Air Force officer Lieutenant Etta Candy was created as Wonder Woman's fun loyal humorous bold, sassy, wisecracking friend providing some comic relief, she was made an Air Force Lieutenant by writer Gerry Conway in 1980, and she was also depicted with more intelligence by writer George Perez in 1986/1987, and Bette Midler could have brought all of that to life.

I realized that Cher has the same bone structure and hair as Queen Hippolyta in the classic comics, particularity the iconic George Perez art depiction. I have her sitting on this real throne from the 10th century Mezquita cathedral in Spain since it has the look of her throne in the comic and I used the 7th century Greek Temple of Athena as the Paradise Island background. She is holding a royal gold Sceptre. Her tiara crown is from the 11th century Kahuripan Kingdom Indonesia gold crown. Her bangs are from Claudette Colbert as Empress Poppaea in The Sign of the Cross (1932).

African American Army Air Force General John Thomas Hillary was created by Greg Potter and George Perez and first appeared in Wonder Woman #2 (1987) "A Fire in the Sky!" He should be brought to film adding a person of color from the comics to Wonder Woman's movie cast.

Julia Kapatelis and Vanessa Kapatelis give Wonder Woman a sense of family outside of Paradise Island. The Dean for the Department of History and Geology at Harvard University and understanding ancient Greek language, Julia Kapatelis teaches Wonder Woman English, and Vanessa Kapatelis is Julia's teenage daughter.

Mindi Mayer was a publicist with a tragically hidden drug addiction. Wonder Woman considers herself an Ambassador for Peace and Mindi Mayer is Wonder Woman's publicist to help Wonder Woman "spread the Amazon message of love and peace to the world of men."

Artist/writer George Perez explained, "I wanted to tap into Wonder Woman’s mythological background. I wanted to do a Ray Harryhausen story with Wonder Woman as the lead.
I’m still surprised, 20 years after the fact, that people tell me they like it." www.newsarama.com/21546-jim-mc…

In the book George Perez Storyteller by Christopher Lawrence, George Perez said, "Using my love for the Ray Harryhausen movies and my interest in mythology, I wanted to do a 'challenge of the gods' type thing. A particular type of story inspired by my love for Ray Harryhausen movies (Clash of the Titans, etc.), where the hero goes through a gauntlet of mythological adventures in order to reach a particular goal. It sold well. The best Wonder Woman sold in two decades. To this day, it's fondly remembered."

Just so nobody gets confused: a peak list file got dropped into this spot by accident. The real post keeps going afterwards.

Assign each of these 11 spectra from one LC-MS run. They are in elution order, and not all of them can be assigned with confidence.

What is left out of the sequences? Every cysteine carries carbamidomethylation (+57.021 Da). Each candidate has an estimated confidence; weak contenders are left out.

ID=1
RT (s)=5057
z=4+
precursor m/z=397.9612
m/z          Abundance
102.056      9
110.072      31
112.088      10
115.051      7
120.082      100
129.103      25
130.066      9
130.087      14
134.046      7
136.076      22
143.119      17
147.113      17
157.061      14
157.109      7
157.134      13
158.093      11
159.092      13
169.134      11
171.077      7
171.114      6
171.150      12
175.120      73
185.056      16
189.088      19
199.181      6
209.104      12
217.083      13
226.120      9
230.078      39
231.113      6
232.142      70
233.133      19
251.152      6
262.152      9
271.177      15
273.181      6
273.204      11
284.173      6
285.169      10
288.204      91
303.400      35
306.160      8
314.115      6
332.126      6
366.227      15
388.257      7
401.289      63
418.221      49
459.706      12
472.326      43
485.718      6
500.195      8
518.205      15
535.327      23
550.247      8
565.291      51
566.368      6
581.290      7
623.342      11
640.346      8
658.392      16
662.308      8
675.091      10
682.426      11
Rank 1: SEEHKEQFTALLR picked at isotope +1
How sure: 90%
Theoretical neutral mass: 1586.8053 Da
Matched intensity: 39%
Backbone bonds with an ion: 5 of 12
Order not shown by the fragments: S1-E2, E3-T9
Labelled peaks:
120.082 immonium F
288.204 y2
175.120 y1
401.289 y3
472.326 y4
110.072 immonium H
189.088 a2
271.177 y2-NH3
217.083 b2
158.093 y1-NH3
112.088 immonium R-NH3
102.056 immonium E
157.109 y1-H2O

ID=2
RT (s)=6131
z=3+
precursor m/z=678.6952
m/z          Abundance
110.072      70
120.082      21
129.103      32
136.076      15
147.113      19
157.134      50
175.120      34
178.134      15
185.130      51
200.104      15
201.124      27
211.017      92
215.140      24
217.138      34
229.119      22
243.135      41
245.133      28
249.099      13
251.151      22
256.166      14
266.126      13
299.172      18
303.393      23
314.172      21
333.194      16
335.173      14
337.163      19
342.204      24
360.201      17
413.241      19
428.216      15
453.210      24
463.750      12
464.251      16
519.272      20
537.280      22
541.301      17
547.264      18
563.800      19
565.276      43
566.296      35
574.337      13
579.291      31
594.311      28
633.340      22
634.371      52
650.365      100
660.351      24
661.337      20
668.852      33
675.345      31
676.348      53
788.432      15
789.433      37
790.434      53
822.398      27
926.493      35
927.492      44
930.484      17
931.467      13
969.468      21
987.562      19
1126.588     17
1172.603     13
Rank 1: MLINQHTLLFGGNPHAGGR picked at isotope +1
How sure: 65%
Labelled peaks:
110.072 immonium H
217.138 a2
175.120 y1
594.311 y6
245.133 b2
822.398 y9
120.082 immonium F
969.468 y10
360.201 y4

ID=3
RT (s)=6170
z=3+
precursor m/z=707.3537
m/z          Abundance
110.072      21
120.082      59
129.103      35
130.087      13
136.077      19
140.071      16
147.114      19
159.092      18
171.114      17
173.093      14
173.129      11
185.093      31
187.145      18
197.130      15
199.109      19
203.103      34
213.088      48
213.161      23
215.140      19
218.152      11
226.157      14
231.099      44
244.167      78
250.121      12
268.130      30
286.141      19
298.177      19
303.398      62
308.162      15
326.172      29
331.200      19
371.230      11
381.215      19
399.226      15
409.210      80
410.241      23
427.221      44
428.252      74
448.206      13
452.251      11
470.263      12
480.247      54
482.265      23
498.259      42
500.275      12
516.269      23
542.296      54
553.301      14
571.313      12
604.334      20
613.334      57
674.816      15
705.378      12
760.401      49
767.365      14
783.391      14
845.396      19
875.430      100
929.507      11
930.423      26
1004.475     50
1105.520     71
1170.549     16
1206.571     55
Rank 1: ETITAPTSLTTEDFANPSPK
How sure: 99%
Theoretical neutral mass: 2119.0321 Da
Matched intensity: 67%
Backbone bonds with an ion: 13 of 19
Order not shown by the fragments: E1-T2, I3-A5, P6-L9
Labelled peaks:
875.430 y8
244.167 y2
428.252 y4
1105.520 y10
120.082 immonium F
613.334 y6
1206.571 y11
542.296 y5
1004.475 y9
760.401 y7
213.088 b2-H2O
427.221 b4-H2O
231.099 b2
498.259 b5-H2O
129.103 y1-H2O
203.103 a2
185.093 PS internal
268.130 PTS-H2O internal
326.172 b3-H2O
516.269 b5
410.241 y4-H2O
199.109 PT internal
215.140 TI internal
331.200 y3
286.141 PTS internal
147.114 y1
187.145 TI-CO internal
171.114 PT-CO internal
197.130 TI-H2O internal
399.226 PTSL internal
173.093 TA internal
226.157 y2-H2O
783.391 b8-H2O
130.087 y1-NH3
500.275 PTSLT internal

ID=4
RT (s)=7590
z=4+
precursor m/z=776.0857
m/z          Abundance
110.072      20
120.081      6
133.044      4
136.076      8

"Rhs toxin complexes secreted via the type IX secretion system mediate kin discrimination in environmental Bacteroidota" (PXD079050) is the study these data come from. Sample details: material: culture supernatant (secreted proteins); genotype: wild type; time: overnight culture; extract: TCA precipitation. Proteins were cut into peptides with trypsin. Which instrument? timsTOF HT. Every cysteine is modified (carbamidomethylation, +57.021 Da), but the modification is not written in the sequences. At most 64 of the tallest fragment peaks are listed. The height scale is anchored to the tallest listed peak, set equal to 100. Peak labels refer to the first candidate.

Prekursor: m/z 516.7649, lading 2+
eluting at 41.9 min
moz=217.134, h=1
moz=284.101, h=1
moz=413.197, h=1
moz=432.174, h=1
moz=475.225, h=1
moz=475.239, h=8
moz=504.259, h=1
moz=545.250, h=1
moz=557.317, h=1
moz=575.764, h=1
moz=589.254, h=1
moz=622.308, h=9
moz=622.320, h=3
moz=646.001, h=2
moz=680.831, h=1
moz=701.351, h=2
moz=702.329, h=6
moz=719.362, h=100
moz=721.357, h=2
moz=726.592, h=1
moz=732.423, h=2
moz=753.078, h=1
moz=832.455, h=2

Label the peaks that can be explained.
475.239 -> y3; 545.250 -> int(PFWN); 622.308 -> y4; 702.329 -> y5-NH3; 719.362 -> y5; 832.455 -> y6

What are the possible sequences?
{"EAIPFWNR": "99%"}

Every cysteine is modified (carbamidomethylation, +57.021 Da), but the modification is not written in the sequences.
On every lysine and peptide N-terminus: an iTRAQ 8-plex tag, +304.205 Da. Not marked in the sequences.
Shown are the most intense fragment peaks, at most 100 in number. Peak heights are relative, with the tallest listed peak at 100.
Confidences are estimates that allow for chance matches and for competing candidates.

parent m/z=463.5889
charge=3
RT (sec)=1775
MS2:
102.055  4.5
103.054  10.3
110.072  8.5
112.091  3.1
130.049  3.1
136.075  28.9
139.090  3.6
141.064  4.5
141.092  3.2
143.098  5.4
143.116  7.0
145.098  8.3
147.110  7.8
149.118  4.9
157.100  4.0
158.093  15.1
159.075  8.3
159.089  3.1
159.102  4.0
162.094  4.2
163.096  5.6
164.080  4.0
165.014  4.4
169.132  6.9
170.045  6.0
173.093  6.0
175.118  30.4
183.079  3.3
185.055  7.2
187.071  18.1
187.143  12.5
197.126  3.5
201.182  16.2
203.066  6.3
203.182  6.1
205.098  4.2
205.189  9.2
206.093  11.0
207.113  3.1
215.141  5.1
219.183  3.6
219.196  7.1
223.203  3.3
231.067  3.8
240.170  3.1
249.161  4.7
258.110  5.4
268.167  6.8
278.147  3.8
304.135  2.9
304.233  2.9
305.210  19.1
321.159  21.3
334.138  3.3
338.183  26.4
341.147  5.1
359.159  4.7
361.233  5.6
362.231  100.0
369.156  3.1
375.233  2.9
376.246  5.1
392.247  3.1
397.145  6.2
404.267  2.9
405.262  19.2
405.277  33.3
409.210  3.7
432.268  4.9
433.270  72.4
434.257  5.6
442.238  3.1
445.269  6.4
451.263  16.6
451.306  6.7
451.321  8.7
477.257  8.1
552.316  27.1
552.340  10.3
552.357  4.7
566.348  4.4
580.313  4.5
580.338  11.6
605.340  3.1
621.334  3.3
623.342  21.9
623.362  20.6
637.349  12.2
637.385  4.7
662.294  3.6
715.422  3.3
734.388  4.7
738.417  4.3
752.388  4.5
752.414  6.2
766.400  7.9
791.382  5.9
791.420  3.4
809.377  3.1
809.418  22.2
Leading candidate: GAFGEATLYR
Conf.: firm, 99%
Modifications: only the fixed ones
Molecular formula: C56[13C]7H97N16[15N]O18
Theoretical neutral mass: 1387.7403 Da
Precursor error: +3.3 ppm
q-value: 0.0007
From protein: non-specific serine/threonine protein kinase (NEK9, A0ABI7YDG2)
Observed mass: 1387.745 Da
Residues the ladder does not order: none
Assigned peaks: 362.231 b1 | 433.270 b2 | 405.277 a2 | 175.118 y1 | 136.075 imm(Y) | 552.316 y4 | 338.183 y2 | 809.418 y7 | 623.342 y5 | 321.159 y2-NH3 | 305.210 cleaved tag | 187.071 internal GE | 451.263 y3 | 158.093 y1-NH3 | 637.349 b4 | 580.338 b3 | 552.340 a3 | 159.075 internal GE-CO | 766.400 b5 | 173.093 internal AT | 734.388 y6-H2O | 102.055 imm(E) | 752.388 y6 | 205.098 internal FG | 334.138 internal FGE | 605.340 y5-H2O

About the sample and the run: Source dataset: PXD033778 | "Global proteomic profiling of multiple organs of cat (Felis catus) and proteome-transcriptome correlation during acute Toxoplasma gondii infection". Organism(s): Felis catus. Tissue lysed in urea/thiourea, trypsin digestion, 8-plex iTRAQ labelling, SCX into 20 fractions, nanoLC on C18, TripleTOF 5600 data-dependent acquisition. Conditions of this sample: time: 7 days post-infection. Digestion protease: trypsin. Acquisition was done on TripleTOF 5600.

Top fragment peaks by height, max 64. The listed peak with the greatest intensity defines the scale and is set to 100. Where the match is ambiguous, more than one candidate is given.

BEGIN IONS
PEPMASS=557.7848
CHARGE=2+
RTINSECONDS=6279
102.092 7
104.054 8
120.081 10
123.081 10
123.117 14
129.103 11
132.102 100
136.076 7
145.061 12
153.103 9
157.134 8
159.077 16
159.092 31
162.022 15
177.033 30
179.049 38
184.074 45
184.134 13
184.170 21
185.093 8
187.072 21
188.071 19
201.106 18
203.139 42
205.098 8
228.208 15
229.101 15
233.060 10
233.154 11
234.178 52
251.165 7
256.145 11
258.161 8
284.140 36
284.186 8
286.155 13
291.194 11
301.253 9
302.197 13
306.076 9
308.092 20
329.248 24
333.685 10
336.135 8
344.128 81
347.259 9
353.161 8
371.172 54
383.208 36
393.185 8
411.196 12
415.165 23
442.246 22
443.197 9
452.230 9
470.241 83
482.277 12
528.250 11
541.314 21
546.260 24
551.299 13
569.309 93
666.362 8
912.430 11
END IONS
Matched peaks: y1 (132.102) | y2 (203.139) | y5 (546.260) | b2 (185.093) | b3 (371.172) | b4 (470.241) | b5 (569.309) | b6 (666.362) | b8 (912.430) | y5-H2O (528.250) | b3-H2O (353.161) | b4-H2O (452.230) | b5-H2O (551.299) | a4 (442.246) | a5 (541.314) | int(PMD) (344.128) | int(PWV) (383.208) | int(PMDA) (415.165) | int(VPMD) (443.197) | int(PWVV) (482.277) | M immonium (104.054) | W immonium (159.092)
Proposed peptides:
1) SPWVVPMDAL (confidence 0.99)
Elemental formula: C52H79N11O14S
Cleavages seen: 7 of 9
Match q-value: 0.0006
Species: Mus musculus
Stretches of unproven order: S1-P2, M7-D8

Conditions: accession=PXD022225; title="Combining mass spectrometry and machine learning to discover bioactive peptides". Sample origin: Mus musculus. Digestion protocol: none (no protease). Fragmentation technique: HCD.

Artist/writer Adam Hughes said in 2006, "I happen to love the heavy mythological feel of the Perez issues. That presence was in the Golden Age William Moulton Marston version, and Perez just turned it up to 11. I’d like to keep that feel, because I like the tone of Wonder Woman as a mythological character, as opposed to just a straight superhero. I love George Perez's take on Wonder Woman. I love the whole aspect that her origins are tied to the Greco-Roman gods and I want to incorporate a lot of that into mine. She’s out somewhere, in strange new lands, meeting new people, and while she’s there, she needs to slay a dragon or something. I’m taking the best bits from the Golden Age, the best bits from the George Perez run, and hopefully will come up with something where I can say, ‘Aha! A happy, healthy balance.'" archive.today/Wuih5

As a Wonder Woman movie should be.
For a Wonder Woman film to be truly authentic and faithful to Wonder Woman it should be faithful to Wonder Woman creator William Moulton Marston's Golden Age vision and George Perez's modernization. A Wonder Woman movie should be a sword and sorcery monsters and magic fantasy adventure type film with Ares, etc. and a US Army Air Force military combat type film with Steve Trevor, etc. There's so much potential. Warner Brothers even owns the original Clash of the Titans (1981) and Warner Brothers released the remake in 2010. Director Desmond Davis was the director of the original Clash of the Titans (1981) that Ray Harryhausen did the stop motion.